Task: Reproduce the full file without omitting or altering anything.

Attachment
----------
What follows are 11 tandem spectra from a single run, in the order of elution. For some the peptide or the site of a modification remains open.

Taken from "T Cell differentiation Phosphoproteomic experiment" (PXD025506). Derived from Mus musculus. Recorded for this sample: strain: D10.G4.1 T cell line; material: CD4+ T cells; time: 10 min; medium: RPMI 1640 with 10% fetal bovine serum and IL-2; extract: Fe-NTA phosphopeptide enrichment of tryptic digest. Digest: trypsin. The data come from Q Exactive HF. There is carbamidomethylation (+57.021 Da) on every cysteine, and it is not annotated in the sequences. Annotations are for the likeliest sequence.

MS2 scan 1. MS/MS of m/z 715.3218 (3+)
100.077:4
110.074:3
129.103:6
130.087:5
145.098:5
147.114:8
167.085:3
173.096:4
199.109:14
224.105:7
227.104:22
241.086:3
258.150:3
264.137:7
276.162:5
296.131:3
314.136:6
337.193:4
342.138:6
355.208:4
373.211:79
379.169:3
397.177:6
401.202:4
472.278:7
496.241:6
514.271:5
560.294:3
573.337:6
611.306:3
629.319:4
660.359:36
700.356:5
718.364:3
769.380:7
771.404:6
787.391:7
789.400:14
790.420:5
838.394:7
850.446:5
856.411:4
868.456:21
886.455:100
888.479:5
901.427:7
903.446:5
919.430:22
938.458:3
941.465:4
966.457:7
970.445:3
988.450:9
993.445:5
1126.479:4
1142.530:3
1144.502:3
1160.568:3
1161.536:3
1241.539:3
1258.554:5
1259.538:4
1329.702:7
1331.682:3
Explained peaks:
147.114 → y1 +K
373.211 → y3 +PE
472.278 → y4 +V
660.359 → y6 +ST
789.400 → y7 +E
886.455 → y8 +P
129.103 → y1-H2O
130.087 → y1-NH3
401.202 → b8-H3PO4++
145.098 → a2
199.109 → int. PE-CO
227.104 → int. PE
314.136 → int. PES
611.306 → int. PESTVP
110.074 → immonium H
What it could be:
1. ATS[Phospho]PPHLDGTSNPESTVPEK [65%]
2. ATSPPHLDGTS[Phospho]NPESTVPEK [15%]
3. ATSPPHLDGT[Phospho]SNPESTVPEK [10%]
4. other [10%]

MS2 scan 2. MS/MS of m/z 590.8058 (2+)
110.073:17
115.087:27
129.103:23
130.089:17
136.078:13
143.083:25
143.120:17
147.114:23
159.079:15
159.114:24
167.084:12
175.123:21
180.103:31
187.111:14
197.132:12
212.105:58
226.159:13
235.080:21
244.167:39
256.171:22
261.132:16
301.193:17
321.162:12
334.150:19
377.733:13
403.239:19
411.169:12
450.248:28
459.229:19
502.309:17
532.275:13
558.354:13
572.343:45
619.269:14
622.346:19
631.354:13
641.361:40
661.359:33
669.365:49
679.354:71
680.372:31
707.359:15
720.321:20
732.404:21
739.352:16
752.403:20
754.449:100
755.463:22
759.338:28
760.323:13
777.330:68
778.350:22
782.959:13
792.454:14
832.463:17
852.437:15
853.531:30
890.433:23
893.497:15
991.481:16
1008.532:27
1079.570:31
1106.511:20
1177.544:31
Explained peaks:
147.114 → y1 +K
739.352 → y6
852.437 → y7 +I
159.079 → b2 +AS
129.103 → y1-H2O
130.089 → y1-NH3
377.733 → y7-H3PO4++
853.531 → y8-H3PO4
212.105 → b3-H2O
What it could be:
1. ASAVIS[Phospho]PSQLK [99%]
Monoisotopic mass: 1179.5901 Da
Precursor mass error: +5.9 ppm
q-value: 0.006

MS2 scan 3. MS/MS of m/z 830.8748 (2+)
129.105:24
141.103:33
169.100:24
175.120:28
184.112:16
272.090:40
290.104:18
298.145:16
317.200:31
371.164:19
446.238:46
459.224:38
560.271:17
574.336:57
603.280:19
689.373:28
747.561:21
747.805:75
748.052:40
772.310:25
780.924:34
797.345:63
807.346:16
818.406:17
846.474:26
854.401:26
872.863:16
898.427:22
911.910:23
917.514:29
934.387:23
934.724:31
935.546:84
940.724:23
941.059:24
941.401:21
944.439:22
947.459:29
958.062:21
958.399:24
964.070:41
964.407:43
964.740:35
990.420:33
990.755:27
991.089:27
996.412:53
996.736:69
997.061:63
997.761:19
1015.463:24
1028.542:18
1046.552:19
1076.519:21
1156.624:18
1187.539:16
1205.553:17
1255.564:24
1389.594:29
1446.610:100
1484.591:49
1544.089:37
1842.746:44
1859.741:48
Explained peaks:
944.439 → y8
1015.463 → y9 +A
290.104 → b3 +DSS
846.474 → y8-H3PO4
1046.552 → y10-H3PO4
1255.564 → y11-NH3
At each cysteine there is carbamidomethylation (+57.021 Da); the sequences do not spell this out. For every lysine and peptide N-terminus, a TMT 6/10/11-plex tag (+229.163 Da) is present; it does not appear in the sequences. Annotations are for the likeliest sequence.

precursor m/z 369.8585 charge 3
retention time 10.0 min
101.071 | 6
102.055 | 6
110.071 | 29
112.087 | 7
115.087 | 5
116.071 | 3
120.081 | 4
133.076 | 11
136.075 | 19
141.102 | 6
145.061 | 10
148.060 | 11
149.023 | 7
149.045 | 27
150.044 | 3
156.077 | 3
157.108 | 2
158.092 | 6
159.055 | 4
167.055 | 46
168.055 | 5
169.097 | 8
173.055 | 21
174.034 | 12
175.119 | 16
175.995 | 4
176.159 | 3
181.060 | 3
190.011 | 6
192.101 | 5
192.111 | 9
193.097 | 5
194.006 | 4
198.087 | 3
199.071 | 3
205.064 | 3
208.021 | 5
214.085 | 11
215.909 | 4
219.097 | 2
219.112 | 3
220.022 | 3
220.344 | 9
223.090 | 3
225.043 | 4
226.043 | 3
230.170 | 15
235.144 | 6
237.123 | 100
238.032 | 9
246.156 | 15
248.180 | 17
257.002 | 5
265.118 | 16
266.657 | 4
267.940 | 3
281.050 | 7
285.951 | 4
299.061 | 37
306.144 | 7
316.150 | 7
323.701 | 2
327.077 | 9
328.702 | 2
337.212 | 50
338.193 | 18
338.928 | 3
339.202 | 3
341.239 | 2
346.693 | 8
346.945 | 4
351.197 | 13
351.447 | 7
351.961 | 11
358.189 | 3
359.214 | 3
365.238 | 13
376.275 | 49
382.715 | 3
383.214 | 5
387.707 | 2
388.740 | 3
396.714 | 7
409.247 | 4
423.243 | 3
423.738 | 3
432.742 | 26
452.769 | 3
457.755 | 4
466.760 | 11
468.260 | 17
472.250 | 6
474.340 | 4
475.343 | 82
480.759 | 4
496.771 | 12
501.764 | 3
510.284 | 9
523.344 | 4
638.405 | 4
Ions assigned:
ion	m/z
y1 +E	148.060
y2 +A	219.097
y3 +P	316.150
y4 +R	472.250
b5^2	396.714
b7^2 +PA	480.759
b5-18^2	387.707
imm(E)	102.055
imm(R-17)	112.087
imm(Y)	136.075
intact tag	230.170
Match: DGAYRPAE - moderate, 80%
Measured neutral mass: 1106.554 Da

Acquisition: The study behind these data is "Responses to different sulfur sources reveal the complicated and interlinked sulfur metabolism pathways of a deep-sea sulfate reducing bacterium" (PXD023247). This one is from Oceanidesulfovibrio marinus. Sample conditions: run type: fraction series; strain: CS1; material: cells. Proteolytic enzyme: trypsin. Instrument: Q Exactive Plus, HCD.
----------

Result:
What follows are 11 tandem spectra from a single run, in the order of elution. For some the peptide or the site of a modification remains open.

Taken from "T Cell differentiation Phosphoproteomic experiment" (PXD025506). Derived from Mus musculus. Recorded for this sample: strain: D10.G4.1 T cell line; material: CD4+ T cells; time: 10 min; medium: RPMI 1640 with 10% fetal bovine serum and IL-2; extract: Fe-NTA phosphopeptide enrichment of tryptic digest. Digest: trypsin. The data come from Q Exactive HF. There is carbamidomethylation (+57.021 Da) on every cysteine, and it is not annotated in the sequences. Annotations are for the likeliest sequence.

MS2 scan 1. MS/MS of m/z 715.3218 (3+)
100.077:4
110.074:3
129.103:6
130.087:5
145.098:5
147.114:8
167.085:3
173.096:4
199.109:14
224.105:7
227.104:22
241.086:3
258.150:3
264.137:7
276.162:5
296.131:3
314.136:6
337.193:4
342.138:6
355.208:4
373.211:79
379.169:3
397.177:6
401.202:4
472.278:7
496.241:6
514.271:5
560.294:3
573.337:6
611.306:3
629.319:4
660.359:36
700.356:5
718.364:3
769.380:7
771.404:6
787.391:7
789.400:14
790.420:5
838.394:7
850.446:5
856.411:4
868.456:21
886.455:100
888.479:5
901.427:7
903.446:5
919.430:22
938.458:3
941.465:4
966.457:7
970.445:3
988.450:9
993.445:5
1126.479:4
1142.530:3
1144.502:3
1160.568:3
1161.536:3
1241.539:3
1258.554:5
1259.538:4
1329.702:7
1331.682:3
Explained peaks:
147.114 → y1 +K
373.211 → y3 +PE
472.278 → y4 +V
660.359 → y6 +ST
789.400 → y7 +E
886.455 → y8 +P
129.103 → y1-H2O
130.087 → y1-NH3
401.202 → b8-H3PO4++
145.098 → a2
199.109 → int. PE-CO
227.104 → int. PE
314.136 → int. PES
611.306 → int. PESTVP
110.074 → immonium H
What it could be:
1. ATS[Phospho]PPHLDGTSNPESTVPEK [65%]
2. ATSPPHLDGTS[Phospho]NPESTVPEK [15%]
3. ATSPPHLDGT[Phospho]SNPESTVPEK [10%]
4. other [10%]

MS2 scan 2. MS/MS of m/z 590.8058 (2+)
110.073:17
115.087:27
129.103:23
130.089:17
136.078:13
143.083:25
143.120:17
147.114:23
159.079:15
159.114:24
167.084:12
175.123:21
180.103:31
187.111:14
197.132:12
212.105:58
226.159:13
235.080:21
244.167:39
256.171:22
261.132:16
301.193:17
321.162:12
334.150:19
377.733:13
403.239:19
411.169:12
450.248:28
459.229:19
502.309:17
532.275:13
558.354:13
572.343:45
619.269:14
622.346:19
631.354:13
641.361:40
661.359:33
669.365:49
679.354:71
680.372:31
707.359:15
720.321:20
732.404:21
739.352:16
752.403:20
754.449:100
755.463:22
759.338:28
760.323:13
777.330:68
778.350:22
782.959:13
792.454:14
832.463:17
852.437:15
853.531:30
890.433:23
893.497:15
991.481:16
1008.532:27
1079.570:31
1106.511:20
1177.544:31
Explained peaks:
147.114 → y1 +K
739.352 → y6
852.437 → y7 +I
159.079 → b2 +AS
129.103 → y1-H2O
130.089 → y1-NH3
377.733 → y7-H3PO4++
853.531 → y8-H3PO4
212.105 → b3-H2O
What it could be:
1. ASAVIS[Phospho]PSQLK [99%]
Monoisotopic mass: 1179.5901 Da
Precursor mass error: +5.9 ppm
q-value: 0.006

MS2 scan 3. MS/MS of m/z 830.8748 (2+)
129.105:24
141.103:33
169.100:24
175.120:28
184.112:16
272.090:40
290.104:18
298.145:16
317.200:31
371.164:19
446.238:46
459.224:38
560.271:17
574.336:57
603.280:19
689.373:28
747.561:21
747.805:75
748.052:40
772.310:25
780.924:34
797.345:63
807.346:16
818.406:17
846.474:26
854.401:26
872.863:16
898.427:22
911.910:23
917.514:29
934.387:23
934.724:31
935.546:84
940.724:23
941.059:24
941.401:21
944.439:22
947.459:29
958.062:21
958.399:24
964.070:41
964.407:43
964.740:35
990.420:33
990.755:27
991.089:27
996.412:53
996.736:69
997.061:63
997.761:19
1015.463:24
1028.542:18
1046.552:19
1076.519:21
1156.624:18
1187.539:16
1205.553:17
1255.564:24
1389.594:29
1446.610:100
1484.591:49
1544.089:37
1842.746:44
1859.741:48
Explained peaks:
944.439 → y8
1015.463 → y9 +A
290.104 → b3 +DSS
846.474 → y8-H3PO4
1046.552 → y10-H3PO4
1255.564 → y11-NH3
At each cysteine there is carbamidomethylation (+57.021 Da); the sequences do not spell this out. For every lysine and peptide N-terminus, a TMT 6/10/11-plex tag (+229.163 Da) is present; it does not appear in the sequences. Annotations are for the likeliest sequence.

precursor m/z 369.8585 charge 3
retention time 10.0 min
101.071 | 6
102.055 | 6
110.071 | 29
112.087 | 7
115.087 | 5
116.071 | 3
120.081 | 4
133.076 | 11
136.075 | 19
141.102 | 6
145.061 | 10
148.060 | 11
149.023 | 7
149.045 | 27
150.044 | 3
156.077 | 3
157.108 | 2
158.092 | 6
159.055 | 4
167.055 | 46
168.055 | 5
169.097 | 8
173.055 | 21
174.034 | 12
175.119 | 16
175.995 | 4
176.159 | 3
181.060 | 3
190.011 | 6
192.101 | 5
192.111 | 9
193.097 | 5
194.006 | 4
198.087 | 3
199.071 | 3
205.064 | 3
208.021 | 5
214.085 | 11
215.909 | 4
219.097 | 2
219.112 | 3
220.022 | 3
220.344 | 9
223.090 | 3
225.043 | 4
226.043 | 3
230.170 | 15
235.144 | 6
237.123 | 100
238.032 | 9
246.156 | 15
248.180 | 17
257.002 | 5
265.118 | 16
266.657 | 4
267.940 | 3
281.050 | 7
285.951 | 4
299.061 | 37
306.144 | 7
316.150 | 7
323.701 | 2
327.077 | 9
328.702 | 2
337.212 | 50
338.193 | 18
338.928 | 3
339.202 | 3
341.239 | 2
346.693 | 8
346.945 | 4
351.197 | 13
351.447 | 7
351.961 | 11
358.189 | 3
359.214 | 3
365.238 | 13
376.275 | 49
382.715 | 3
383.214 | 5
387.707 | 2
388.740 | 3
396.714 | 7
409.247 | 4
423.243 | 3
423.738 | 3
432.742 | 26
452.769 | 3
457.755 | 4
466.760 | 11
468.260 | 17
472.250 | 6
474.340 | 4
475.343 | 82
480.759 | 4
496.771 | 12
501.764 | 3
510.284 | 9
523.344 | 4
638.405 | 4
Ions assigned:
ion	m/z
y1 +E	148.060
y2 +A	219.097
y3 +P	316.150
y4 +R	472.250
b5^2	396.714
b7^2 +PA	480.759
b5-18^2	387.707
imm(E)	102.055
imm(R-17)	112.087
imm(Y)	136.075
intact tag	230.170
Match: DGAYRPAE - moderate, 80%
Measured neutral mass: 1106.554 Da

Acquisition: The study behind these data is "Responses to different sulfur sources reveal the complicated and interlinked sulfur metabolism pathways of a deep-sea sulfate reducing bacterium" (PXD023247). This one is from Oceanidesulfovibrio marinus. Sample conditions: run type: fraction series; strain: CS1; material: cells. Proteolytic enzyme: trypsin. Instrument: Q Exactive Plus, HCD.